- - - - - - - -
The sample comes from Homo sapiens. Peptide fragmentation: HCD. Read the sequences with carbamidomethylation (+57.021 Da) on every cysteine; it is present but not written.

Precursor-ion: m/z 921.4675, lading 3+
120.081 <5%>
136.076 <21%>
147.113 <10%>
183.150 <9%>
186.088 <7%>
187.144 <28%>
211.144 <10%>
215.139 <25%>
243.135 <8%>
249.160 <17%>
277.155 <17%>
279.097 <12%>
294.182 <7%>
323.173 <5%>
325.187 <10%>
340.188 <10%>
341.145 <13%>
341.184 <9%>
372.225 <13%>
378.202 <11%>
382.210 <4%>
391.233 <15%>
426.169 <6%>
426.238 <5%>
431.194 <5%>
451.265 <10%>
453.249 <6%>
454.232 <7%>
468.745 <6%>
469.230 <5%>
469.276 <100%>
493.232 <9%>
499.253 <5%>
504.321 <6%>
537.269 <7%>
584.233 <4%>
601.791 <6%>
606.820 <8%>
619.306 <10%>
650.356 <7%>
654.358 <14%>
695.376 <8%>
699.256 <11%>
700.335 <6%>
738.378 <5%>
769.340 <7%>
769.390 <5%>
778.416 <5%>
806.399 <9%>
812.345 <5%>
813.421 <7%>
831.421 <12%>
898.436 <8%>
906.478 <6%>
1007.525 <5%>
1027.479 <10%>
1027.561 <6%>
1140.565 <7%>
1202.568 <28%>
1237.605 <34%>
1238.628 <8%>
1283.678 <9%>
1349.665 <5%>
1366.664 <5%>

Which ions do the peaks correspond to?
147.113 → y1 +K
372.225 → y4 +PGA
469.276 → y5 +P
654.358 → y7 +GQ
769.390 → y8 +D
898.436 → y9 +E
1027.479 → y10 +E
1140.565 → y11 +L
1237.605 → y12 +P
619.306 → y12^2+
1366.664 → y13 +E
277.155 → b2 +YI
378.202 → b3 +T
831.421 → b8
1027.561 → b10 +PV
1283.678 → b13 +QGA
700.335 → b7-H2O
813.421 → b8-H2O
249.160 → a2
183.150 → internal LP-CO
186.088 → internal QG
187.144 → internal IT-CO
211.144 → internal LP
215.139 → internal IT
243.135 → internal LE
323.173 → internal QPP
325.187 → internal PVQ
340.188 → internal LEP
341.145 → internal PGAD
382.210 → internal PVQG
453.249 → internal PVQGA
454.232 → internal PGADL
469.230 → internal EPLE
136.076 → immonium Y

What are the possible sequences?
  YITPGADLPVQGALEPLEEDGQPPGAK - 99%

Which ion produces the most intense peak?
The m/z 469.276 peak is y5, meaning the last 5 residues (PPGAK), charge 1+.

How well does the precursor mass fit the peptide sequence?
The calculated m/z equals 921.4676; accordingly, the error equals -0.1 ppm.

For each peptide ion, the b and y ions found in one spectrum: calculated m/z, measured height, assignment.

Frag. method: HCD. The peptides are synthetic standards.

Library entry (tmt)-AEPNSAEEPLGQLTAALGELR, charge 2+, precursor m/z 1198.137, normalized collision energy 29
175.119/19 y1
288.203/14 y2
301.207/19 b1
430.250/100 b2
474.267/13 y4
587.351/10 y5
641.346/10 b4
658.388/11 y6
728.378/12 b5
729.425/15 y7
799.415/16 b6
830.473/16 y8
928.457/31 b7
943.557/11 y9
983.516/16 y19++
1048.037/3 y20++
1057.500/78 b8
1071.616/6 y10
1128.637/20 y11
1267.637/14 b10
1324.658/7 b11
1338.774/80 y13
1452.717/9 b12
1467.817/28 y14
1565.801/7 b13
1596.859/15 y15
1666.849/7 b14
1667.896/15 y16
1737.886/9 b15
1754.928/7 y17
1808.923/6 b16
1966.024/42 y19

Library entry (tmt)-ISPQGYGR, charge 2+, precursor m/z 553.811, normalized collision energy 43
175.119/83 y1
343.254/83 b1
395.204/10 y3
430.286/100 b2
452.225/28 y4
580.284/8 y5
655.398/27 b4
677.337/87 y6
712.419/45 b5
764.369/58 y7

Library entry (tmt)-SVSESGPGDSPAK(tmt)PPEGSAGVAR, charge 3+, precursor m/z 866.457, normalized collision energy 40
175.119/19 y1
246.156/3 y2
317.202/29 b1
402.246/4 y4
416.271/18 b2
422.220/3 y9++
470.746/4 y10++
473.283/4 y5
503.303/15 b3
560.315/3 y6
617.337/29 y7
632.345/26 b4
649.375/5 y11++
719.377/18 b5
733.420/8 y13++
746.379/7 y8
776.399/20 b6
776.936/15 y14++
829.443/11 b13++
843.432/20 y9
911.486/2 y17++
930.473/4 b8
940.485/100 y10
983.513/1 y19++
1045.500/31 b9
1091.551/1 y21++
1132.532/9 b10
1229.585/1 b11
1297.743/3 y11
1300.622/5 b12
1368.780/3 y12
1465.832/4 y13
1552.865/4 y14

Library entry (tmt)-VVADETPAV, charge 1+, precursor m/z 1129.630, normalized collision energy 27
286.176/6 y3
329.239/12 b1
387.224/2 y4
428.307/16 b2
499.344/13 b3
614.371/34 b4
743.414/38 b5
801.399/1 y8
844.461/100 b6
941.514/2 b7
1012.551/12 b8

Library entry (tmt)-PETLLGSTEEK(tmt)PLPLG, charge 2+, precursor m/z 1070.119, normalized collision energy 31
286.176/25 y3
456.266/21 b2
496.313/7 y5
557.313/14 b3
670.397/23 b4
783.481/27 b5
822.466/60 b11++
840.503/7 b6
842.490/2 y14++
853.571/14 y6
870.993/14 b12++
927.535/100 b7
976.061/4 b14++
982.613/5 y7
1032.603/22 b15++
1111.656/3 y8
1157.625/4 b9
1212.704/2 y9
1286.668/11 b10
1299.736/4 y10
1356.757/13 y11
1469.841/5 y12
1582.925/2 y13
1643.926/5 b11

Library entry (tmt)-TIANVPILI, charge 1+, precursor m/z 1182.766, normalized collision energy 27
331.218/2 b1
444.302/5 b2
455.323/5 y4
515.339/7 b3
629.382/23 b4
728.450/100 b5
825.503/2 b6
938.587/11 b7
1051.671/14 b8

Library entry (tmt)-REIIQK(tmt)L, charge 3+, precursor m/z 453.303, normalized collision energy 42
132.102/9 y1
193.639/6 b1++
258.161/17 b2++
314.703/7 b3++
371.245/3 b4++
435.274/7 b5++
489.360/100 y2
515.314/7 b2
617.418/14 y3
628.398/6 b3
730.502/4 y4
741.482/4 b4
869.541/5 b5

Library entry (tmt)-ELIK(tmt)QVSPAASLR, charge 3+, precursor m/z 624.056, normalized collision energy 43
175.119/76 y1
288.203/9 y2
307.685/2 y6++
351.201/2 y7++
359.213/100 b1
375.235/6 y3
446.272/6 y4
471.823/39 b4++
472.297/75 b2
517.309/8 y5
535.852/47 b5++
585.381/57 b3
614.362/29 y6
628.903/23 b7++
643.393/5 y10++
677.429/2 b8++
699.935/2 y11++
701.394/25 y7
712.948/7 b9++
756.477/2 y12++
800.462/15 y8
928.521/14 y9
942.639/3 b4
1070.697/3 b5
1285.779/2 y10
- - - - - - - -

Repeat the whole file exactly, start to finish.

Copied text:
The sample comes from Homo sapiens. Peptide fragmentation: HCD. Read the sequences with carbamidomethylation (+57.021 Da) on every cysteine; it is present but not written.

Precursor-ion: m/z 921.4675, lading 3+
120.081 <5%>
136.076 <21%>
147.113 <10%>
183.150 <9%>
186.088 <7%>
187.144 <28%>
211.144 <10%>
215.139 <25%>
243.135 <8%>
249.160 <17%>
277.155 <17%>
279.097 <12%>
294.182 <7%>
323.173 <5%>
325.187 <10%>
340.188 <10%>
341.145 <13%>
341.184 <9%>
372.225 <13%>
378.202 <11%>
382.210 <4%>
391.233 <15%>
426.169 <6%>
426.238 <5%>
431.194 <5%>
451.265 <10%>
453.249 <6%>
454.232 <7%>
468.745 <6%>
469.230 <5%>
469.276 <100%>
493.232 <9%>
499.253 <5%>
504.321 <6%>
537.269 <7%>
584.233 <4%>
601.791 <6%>
606.820 <8%>
619.306 <10%>
650.356 <7%>
654.358 <14%>
695.376 <8%>
699.256 <11%>
700.335 <6%>
738.378 <5%>
769.340 <7%>
769.390 <5%>
778.416 <5%>
806.399 <9%>
812.345 <5%>
813.421 <7%>
831.421 <12%>
898.436 <8%>
906.478 <6%>
1007.525 <5%>
1027.479 <10%>
1027.561 <6%>
1140.565 <7%>
1202.568 <28%>
1237.605 <34%>
1238.628 <8%>
1283.678 <9%>
1349.665 <5%>
1366.664 <5%>

Which ions do the peaks correspond to?
147.113 → y1 +K
372.225 → y4 +PGA
469.276 → y5 +P
654.358 → y7 +GQ
769.390 → y8 +D
898.436 → y9 +E
1027.479 → y10 +E
1140.565 → y11 +L
1237.605 → y12 +P
619.306 → y12^2+
1366.664 → y13 +E
277.155 → b2 +YI
378.202 → b3 +T
831.421 → b8
1027.561 → b10 +PV
1283.678 → b13 +QGA
700.335 → b7-H2O
813.421 → b8-H2O
249.160 → a2
183.150 → internal LP-CO
186.088 → internal QG
187.144 → internal IT-CO
211.144 → internal LP
215.139 → internal IT
243.135 → internal LE
323.173 → internal QPP
325.187 → internal PVQ
340.188 → internal LEP
341.145 → internal PGAD
382.210 → internal PVQG
453.249 → internal PVQGA
454.232 → internal PGADL
469.230 → internal EPLE
136.076 → immonium Y

What are the possible sequences?
  YITPGADLPVQGALEPLEEDGQPPGAK - 99%

Which ion produces the most intense peak?
The m/z 469.276 peak is y5, meaning the last 5 residues (PPGAK), charge 1+.

How well does the precursor mass fit the peptide sequence?
The calculated m/z equals 921.4676; accordingly, the error equals -0.1 ppm.

For each peptide ion, the b and y ions found in one spectrum: calculated m/z, measured height, assignment.

Frag. method: HCD. The peptides are synthetic standards.

Library entry (tmt)-AEPNSAEEPLGQLTAALGELR, charge 2+, precursor m/z 1198.137, normalized collision energy 29
175.119/19 y1
288.203/14 y2
301.207/19 b1
430.250/100 b2
474.267/13 y4
587.351/10 y5
641.346/10 b4
658.388/11 y6
728.378/12 b5
729.425/15 y7
799.415/16 b6
830.473/16 y8
928.457/31 b7
943.557/11 y9
983.516/16 y19++
1048.037/3 y20++
1057.500/78 b8
1071.616/6 y10
1128.637/20 y11
1267.637/14 b10
1324.658/7 b11
1338.774/80 y13
1452.717/9 b12
1467.817/28 y14
1565.801/7 b13
1596.859/15 y15
1666.849/7 b14
1667.896/15 y16
1737.886/9 b15
1754.928/7 y17
1808.923/6 b16
1966.024/42 y19

Library entry (tmt)-ISPQGYGR, charge 2+, precursor m/z 553.811, normalized collision energy 43
175.119/83 y1
343.254/83 b1
395.204/10 y3
430.286/100 b2
452.225/28 y4
580.284/8 y5
655.398/27 b4
677.337/87 y6
712.419/45 b5
764.369/58 y7

Library entry (tmt)-SVSESGPGDSPAK(tmt)PPEGSAGVAR, charge 3+, precursor m/z 866.457, normalized collision energy 40
175.119/19 y1
246.156/3 y2
317.202/29 b1
402.246/4 y4
416.271/18 b2
422.220/3 y9++
470.746/4 y10++
473.283/4 y5
503.303/15 b3
560.315/3 y6
617.337/29 y7
632.345/26 b4
649.375/5 y11++
719.377/18 b5
733.420/8 y13++
746.379/7 y8
776.399/20 b6
776.936/15 y14++
829.443/11 b13++
843.432/20 y9
911.486/2 y17++
930.473/4 b8
940.485/100 y10
983.513/1 y19++
1045.500/31 b9
1091.551/1 y21++
1132.532/9 b10
1229.585/1 b11
1297.743/3 y11
1300.622/5 b12
1368.780/3 y12
1465.832/4 y13
1552.865/4 y14

Library entry (tmt)-VVADETPAV, charge 1+, precursor m/z 1129.630, normalized collision energy 27
286.176/6 y3
329.239/12 b1
387.224/2 y4
428.307/16 b2
499.344/13 b3
614.371/34 b4
743.414/38 b5
801.399/1 y8
844.461/100 b6
941.514/2 b7
1012.551/12 b8

Library entry (tmt)-PETLLGSTEEK(tmt)PLPLG, charge 2+, precursor m/z 1070.119, normalized collision energy 31
286.176/25 y3
456.266/21 b2
496.313/7 y5
557.313/14 b3
670.397/23 b4
783.481/27 b5
822.466/60 b11++
840.503/7 b6
842.490/2 y14++
853.571/14 y6
870.993/14 b12++
927.535/100 b7
976.061/4 b14++
982.613/5 y7
1032.603/22 b15++
1111.656/3 y8
1157.625/4 b9
1212.704/2 y9
1286.668/11 b10
1299.736/4 y10
1356.757/13 y11
1469.841/5 y12
1582.925/2 y13
1643.926/5 b11

Library entry (tmt)-TIANVPILI, charge 1+, precursor m/z 1182.766, normalized collision energy 27
331.218/2 b1
444.302/5 b2
455.323/5 y4
515.339/7 b3
629.382/23 b4
728.450/100 b5
825.503/2 b6
938.587/11 b7
1051.671/14 b8

Library entry (tmt)-REIIQK(tmt)L, charge 3+, precursor m/z 453.303, normalized collision energy 42
132.102/9 y1
193.639/6 b1++
258.161/17 b2++
314.703/7 b3++
371.245/3 b4++
435.274/7 b5++
489.360/100 y2
515.314/7 b2
617.418/14 y3
628.398/6 b3
730.502/4 y4
741.482/4 b4
869.541/5 b5

Library entry (tmt)-ELIK(tmt)QVSPAASLR, charge 3+, precursor m/z 624.056, normalized collision energy 43
175.119/76 y1
288.203/9 y2
307.685/2 y6++
351.201/2 y7++
359.213/100 b1
375.235/6 y3
446.272/6 y4
471.823/39 b4++
472.297/75 b2
517.309/8 y5
535.852/47 b5++
585.381/57 b3
614.362/29 y6
628.903/23 b7++
643.393/5 y10++
677.429/2 b8++
699.935/2 y11++
701.394/25 y7
712.948/7 b9++
756.477/2 y12++
800.462/15 y8
928.521/14 y9
942.639/3 b4
1070.697/3 b5
1285.779/2 y10